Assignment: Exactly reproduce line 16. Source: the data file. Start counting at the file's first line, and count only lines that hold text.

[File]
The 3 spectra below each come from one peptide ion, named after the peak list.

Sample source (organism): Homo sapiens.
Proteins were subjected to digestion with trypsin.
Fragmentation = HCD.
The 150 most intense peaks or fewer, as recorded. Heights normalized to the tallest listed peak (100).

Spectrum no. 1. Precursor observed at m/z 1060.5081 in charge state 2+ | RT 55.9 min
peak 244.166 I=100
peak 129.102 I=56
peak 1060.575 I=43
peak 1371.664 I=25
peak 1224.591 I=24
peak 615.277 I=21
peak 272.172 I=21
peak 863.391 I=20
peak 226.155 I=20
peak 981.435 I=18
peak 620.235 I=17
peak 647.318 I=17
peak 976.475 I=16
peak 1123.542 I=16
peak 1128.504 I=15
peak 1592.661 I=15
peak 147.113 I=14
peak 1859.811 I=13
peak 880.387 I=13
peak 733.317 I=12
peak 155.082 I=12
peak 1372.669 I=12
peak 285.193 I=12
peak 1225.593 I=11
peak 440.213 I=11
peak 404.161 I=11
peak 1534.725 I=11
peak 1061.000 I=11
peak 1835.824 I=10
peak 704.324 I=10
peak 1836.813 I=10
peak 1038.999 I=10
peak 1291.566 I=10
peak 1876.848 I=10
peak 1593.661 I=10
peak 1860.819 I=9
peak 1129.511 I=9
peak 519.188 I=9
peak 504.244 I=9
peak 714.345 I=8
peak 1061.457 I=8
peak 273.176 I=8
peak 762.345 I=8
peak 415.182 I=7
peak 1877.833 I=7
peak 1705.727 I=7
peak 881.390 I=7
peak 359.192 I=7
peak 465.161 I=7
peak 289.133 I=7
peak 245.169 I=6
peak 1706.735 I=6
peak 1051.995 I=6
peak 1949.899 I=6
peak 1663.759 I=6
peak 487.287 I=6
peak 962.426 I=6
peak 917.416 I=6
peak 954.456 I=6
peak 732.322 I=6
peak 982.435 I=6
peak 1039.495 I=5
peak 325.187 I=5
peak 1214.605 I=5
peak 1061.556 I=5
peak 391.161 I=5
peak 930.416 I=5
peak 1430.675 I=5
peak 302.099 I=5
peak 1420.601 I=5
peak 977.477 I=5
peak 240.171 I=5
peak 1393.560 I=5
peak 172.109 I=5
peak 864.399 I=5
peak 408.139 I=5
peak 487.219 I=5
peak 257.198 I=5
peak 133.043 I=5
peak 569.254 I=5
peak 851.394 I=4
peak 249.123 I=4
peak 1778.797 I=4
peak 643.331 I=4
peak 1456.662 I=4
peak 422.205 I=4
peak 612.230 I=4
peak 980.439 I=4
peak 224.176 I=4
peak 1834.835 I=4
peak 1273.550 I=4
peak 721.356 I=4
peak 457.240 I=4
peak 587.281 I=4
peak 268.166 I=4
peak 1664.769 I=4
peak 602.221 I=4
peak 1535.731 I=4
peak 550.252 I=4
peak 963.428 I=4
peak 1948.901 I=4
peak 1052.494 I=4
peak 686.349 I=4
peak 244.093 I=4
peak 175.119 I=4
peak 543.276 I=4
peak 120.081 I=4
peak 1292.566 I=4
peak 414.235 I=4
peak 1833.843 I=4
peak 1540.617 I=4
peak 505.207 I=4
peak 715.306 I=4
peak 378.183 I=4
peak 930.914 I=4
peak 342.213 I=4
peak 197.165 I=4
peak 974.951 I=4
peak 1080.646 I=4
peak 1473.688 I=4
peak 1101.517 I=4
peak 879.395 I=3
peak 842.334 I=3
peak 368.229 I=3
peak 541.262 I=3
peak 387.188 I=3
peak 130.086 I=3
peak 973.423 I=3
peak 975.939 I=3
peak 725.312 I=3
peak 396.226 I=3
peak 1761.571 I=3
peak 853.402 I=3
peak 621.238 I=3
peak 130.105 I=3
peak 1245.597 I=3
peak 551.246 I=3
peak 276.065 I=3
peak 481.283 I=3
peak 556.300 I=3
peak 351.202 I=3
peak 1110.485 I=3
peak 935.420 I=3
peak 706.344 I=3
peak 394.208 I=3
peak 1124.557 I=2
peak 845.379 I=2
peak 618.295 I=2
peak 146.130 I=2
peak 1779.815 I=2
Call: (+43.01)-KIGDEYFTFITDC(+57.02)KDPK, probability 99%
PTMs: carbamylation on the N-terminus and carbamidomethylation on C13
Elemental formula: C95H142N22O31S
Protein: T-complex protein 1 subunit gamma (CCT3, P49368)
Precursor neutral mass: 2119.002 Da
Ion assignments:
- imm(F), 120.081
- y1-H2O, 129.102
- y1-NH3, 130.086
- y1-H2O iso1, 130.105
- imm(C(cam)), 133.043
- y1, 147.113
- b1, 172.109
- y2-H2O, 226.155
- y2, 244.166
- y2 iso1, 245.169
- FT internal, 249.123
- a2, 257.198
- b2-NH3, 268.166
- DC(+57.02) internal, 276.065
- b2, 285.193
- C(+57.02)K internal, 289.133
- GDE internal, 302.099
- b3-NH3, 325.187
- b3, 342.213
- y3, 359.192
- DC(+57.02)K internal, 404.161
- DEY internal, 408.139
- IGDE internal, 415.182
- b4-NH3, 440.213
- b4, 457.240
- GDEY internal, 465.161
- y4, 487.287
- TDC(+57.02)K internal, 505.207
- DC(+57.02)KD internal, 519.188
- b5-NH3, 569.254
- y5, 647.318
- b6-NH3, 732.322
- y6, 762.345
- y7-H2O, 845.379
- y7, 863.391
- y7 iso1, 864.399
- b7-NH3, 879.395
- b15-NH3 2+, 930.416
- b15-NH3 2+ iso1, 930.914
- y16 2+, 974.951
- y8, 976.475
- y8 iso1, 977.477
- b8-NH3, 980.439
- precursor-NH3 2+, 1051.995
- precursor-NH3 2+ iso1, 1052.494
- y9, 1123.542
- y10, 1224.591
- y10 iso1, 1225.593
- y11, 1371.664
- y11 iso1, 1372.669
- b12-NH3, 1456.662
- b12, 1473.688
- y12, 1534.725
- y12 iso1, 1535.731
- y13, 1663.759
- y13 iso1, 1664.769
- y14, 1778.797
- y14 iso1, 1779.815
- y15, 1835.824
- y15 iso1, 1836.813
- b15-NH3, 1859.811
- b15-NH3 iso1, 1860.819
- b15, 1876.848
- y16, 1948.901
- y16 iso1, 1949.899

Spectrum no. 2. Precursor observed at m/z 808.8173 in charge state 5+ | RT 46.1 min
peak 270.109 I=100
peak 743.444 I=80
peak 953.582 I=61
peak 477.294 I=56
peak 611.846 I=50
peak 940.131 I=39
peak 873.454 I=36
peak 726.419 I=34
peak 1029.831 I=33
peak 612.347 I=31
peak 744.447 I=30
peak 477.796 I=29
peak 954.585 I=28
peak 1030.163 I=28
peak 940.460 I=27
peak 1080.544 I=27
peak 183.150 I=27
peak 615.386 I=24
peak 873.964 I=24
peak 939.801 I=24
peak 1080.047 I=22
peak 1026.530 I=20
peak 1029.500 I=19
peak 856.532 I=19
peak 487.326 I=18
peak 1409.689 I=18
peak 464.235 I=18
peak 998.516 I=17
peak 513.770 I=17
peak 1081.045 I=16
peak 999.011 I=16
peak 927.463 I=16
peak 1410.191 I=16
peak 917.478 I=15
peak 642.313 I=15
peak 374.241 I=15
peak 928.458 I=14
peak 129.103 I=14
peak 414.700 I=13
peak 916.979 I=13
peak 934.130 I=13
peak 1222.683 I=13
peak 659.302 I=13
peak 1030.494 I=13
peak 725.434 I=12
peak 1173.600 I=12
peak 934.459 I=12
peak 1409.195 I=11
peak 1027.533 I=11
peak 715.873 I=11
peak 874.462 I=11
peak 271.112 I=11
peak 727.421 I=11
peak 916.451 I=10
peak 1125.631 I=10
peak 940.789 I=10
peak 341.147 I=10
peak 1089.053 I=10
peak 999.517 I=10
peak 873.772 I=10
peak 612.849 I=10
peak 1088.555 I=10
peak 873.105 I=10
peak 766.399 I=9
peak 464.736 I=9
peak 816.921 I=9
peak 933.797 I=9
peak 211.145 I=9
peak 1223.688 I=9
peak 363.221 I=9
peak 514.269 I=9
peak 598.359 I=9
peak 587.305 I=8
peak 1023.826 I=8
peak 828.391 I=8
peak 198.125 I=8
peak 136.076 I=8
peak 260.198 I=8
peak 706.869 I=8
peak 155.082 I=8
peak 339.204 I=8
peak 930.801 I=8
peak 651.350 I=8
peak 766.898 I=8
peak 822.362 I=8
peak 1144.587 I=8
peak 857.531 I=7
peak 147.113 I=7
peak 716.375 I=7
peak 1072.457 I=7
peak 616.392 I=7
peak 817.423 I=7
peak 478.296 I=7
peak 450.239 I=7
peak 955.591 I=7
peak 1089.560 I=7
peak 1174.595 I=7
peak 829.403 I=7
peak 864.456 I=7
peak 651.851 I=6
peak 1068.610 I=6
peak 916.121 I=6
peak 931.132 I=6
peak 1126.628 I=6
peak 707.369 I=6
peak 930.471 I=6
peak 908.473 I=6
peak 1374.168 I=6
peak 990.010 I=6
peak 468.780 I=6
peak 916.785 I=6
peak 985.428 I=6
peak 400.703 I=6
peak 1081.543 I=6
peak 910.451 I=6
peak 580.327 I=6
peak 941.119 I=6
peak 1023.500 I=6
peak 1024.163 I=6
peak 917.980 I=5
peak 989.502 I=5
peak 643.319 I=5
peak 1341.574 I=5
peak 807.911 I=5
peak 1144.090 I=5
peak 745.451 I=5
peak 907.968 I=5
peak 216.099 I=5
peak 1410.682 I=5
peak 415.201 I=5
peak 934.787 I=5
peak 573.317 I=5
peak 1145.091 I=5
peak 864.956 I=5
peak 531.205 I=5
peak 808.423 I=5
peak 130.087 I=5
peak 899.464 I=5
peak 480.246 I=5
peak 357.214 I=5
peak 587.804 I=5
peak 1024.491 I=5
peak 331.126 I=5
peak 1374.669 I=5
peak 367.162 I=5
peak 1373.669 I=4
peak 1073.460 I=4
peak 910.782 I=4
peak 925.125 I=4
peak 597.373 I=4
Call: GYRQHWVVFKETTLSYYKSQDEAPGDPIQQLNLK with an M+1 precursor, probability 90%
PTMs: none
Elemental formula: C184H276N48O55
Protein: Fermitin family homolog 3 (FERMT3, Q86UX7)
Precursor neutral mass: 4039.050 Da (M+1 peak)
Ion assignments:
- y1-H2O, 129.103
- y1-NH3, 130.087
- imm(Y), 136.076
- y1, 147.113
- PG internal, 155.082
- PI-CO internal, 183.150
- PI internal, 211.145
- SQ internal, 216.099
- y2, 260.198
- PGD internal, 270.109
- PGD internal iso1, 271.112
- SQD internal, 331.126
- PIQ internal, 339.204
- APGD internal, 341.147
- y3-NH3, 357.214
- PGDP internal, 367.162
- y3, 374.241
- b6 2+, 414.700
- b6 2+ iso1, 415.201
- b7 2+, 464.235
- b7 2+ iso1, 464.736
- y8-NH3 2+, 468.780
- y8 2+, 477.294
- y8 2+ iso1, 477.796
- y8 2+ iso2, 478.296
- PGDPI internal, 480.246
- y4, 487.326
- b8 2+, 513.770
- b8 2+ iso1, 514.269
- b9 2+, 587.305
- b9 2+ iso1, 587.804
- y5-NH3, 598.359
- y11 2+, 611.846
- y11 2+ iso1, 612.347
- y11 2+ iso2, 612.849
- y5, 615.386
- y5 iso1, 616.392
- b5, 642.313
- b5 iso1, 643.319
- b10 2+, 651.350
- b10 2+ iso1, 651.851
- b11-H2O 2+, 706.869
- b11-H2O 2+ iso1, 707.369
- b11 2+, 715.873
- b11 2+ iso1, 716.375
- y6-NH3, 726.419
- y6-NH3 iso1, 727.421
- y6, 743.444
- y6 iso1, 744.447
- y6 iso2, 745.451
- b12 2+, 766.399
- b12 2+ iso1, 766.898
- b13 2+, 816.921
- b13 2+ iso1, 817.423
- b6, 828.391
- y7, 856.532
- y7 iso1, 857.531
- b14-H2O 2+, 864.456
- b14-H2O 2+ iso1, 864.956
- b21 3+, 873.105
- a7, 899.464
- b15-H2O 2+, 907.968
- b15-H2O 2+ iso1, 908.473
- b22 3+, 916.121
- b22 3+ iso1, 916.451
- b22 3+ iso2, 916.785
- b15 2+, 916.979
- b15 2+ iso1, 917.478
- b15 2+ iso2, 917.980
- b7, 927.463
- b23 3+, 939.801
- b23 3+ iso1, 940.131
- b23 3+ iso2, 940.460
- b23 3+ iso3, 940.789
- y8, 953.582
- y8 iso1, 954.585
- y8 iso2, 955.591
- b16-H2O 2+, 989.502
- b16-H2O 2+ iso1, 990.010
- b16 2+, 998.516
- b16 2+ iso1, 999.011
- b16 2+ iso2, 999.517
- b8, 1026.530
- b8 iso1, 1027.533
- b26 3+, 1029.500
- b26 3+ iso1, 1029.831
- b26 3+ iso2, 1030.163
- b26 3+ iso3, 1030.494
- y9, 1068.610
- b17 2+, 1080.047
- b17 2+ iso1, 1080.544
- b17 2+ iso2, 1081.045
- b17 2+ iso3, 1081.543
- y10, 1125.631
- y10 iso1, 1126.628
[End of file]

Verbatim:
peak 981.435 I=18